Optimized Training Through VR and Other Emerging Technologies
The goal of any training program is to impart the relevant information on the learner in an effective and efficient manner. Given critical differences between learning systems the first step is to determine which system mediates the task to be learned. This will influence how training progresses. Once the appropriate learning system is identified, one can utilize some innovative technologies to optimize and personalize the training. We offer a few examples.
Cognitive Skill Learning: Often cognitive skills are learned quite well with text and slide shows. If you need to learn a set of rules and regulations, this is a good method of delivery. At the core, cognitive learning requires engagement. The term engagement is often used to describe a lot of processes such as website visits, responses to social media posts, and interactions in the physical world. At its core, engagement is the product of attention and physiological, emotional, cognitive or behavioral response. These parameters are measurable using sensing technologies. Without attention there is no engagement, and the amount of engagement is directly related to the physiological/cognitive/emotional/ or motor response elicited. Cognitive skill learning does rely heavily on attention and processes such as working memory. Cognitive processes are measurable with technologies such as functional MRI imaging which show the changes in brain activity during active processing. Acquiring a cognitive skill requires focused attention and effective use of working memory. Using unobtrusive technology to monitor engagement and attention would be ideal. Training can proceed when engagement and attention are high and the learner can be given a break when they are low. A number of technologies exist that allow one to measure fatigue. The majority use computer vision to track eye movements such as for driver monitoring. A couple of companies are using wearable technologies, for example to count blinks. However, there is a good body of researchshowing that simply counting the frequency of blinks is unreliable. Emteq is focused on measuring multiple biometric and behavioral signals from the users face by incorporating sensors into the glasses frame. The advantage of enabling unconstrained fatigue monitoring in the field as obvious, especially for security personnel, or handling hazardous materials and those in high stakes professions such as surgeons.
At other times, cognitive skills are better learned using visual representations as opposed to text or slide shows. In these cases, virtual reality (VR) or augmented reality (AR) solutions are ideal. There are numerous examples where a technician is learning to identify the knobs, dials and controls on some piece of machinery by visually inspecting the machine with some VR or AR device that is labeling the parts in real-time. Virtual anatomy and physiology training tools in which a learner is presented with a 3D dynamic representation of the body is another example. From a brain science perspective, this facilitates the development of accurate visual mental representation and places a much lighter load on attention and working memory.
Behavioral/Soft Skills: As outlined above, soft or people skills involve effective interpersonal interaction and real-time communication. Critically, these interactions encompass verbal and non-verbal behavior. How many times have you been in a situation where a person says one thing verbally and something completely different non-verbally? Effective people skills require convergence in the verbal and non-verbal message. One of the authors (CN) is involved in teaching medical students and surgical trainees. A vital skill for any clinician is the ability to inspire confidence and project empathy in patients. At present, very little emphasis is placed on this, and where attempts are made to formally assess people skills, for example by hiring actors as mock patients, the costs are very high. People skills are expensive to train and the effectiveness of training is difficult to objectively measure. Training with technologies such as interactive VR or AR provide a scalable solution. One can be placed in a variety of scenarios to enhance generalization and transfer, and one can even be placed in a situation in which they are someone else. For example, a middle-aged Caucasian male, can experience a day in the life of an African American female as demonstrated by Jeremy Bailensen’s lab.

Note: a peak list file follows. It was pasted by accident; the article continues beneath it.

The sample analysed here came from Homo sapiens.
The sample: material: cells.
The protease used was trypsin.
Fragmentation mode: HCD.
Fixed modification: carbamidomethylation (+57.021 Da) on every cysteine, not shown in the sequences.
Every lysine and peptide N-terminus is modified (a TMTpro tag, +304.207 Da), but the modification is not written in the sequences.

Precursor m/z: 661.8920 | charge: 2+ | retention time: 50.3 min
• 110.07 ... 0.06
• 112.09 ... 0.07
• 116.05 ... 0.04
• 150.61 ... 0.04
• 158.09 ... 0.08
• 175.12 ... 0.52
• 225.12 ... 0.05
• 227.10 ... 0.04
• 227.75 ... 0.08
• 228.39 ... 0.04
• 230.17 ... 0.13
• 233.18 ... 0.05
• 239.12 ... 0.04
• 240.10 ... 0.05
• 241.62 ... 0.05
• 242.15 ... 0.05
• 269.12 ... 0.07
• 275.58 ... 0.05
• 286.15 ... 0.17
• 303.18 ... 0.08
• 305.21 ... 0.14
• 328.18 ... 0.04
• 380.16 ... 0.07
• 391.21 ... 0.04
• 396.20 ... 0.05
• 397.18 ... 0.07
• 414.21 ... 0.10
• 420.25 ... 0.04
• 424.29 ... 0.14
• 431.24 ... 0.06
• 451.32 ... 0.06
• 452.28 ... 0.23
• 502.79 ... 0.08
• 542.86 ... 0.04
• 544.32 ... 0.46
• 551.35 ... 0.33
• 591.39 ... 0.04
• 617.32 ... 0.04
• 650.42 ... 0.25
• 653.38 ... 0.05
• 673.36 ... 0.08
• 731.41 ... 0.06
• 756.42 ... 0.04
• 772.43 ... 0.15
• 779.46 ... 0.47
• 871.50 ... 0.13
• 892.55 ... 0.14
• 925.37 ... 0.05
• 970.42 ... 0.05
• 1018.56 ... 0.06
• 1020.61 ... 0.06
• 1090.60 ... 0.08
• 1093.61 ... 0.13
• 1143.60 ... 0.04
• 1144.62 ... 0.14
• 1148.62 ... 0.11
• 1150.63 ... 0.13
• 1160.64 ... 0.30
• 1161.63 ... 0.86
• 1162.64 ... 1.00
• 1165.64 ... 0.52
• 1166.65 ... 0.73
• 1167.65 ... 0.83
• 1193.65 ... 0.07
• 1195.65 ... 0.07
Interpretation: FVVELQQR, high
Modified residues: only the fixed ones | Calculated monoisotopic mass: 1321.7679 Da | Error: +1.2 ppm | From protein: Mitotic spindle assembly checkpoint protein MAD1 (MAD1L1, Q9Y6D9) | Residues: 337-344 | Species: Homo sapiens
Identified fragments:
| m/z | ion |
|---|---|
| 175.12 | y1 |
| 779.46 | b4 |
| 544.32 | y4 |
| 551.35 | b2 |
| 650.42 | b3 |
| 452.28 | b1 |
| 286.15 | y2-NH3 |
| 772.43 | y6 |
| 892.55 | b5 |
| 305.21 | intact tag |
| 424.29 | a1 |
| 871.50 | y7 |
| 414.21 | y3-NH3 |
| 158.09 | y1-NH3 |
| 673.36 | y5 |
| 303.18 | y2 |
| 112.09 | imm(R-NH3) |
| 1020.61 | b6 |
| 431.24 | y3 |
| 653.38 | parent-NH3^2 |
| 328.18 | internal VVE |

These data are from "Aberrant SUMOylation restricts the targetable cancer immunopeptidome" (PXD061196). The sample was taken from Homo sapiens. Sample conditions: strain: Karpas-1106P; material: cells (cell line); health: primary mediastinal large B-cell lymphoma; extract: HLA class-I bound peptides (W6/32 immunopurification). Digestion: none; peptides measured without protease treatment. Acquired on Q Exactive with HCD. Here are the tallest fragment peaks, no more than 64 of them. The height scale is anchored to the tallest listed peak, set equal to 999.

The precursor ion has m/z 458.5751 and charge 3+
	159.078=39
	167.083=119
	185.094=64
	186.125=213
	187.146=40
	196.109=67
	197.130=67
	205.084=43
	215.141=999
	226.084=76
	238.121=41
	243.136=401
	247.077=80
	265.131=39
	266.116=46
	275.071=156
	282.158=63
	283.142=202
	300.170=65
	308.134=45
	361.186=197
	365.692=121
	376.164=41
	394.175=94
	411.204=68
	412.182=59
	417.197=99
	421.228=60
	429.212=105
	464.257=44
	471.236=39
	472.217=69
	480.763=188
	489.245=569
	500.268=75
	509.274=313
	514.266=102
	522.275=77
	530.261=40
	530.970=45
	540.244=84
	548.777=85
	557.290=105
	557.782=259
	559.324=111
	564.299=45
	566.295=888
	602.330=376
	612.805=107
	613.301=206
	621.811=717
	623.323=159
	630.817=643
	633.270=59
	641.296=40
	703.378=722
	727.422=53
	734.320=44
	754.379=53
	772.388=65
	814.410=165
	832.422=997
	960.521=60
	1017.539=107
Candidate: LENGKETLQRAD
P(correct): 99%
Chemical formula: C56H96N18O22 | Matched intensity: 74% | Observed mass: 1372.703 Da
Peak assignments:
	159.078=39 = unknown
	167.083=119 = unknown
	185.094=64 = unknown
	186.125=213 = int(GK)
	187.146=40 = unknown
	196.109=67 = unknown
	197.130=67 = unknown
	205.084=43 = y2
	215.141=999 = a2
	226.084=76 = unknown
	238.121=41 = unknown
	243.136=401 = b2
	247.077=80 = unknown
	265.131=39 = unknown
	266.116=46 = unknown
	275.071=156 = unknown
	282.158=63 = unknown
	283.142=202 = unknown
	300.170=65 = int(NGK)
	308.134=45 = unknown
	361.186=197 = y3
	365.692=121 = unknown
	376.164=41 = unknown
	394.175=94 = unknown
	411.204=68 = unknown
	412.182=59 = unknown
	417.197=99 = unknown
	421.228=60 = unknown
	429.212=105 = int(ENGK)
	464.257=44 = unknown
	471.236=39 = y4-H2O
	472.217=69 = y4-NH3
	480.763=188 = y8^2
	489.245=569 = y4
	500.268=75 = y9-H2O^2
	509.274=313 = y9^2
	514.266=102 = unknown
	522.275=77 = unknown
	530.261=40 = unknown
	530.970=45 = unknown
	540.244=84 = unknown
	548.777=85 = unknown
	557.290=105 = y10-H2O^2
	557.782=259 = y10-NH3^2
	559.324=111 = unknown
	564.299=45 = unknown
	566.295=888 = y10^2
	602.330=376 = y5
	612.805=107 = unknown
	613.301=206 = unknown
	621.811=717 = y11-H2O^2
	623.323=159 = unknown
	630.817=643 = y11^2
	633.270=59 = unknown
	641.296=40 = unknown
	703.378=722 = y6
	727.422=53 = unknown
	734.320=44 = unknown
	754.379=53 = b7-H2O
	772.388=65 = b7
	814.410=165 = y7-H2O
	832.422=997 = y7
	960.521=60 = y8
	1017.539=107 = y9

Technologies are emerging for measuring and training the nonverbal element of people skills, in particular facial expressions. The measurement of facial expressions as a way to monitor cognitive performance is a well-recognized research strategy. The best teachers and trainers understand when their students are confused or frustrated, and adapt their teaching appropriately. A number of researchers have tried to apply machine learning techniques to make predictions related to user experiences. Such systems would enable the design of human-centered systems that can adapt to user’s psychological state, generate responses and provide assistance to instructions accordingly. Also, attempts have been made to digitize facial expressions to allow human-machine, or human-virtual human interaction. Advances in sensory technologies and artificial intelligence have enables Emteq to develop two innovative solutions for VR and AR. The VR system uses surface muscle signals (electromyography) via multiple pads embedded in the foam padding of the headset. This allows facial expressions normally hidden by the HMD to be read, interpreted and transmitted into a virtual environment. The elements of face to face interaction such as attention, mirroring expressions, conversational regulators and gestures can all be measured directly from the face. Emteq have also demonstrated a prototype glasses-based expression reader for use in AR. Non-contact sensors enable lightweight sensing of upper facial expressions (which contain the most salient information about a person’s emotions such as anger, frustration, confusion) and which could support enterprise uses. For example, where an engineer in the field is taking instruction via AR from a remote expert, the system could advise the instructor that the engineer does not fully understand or is getting stressed or frustrated.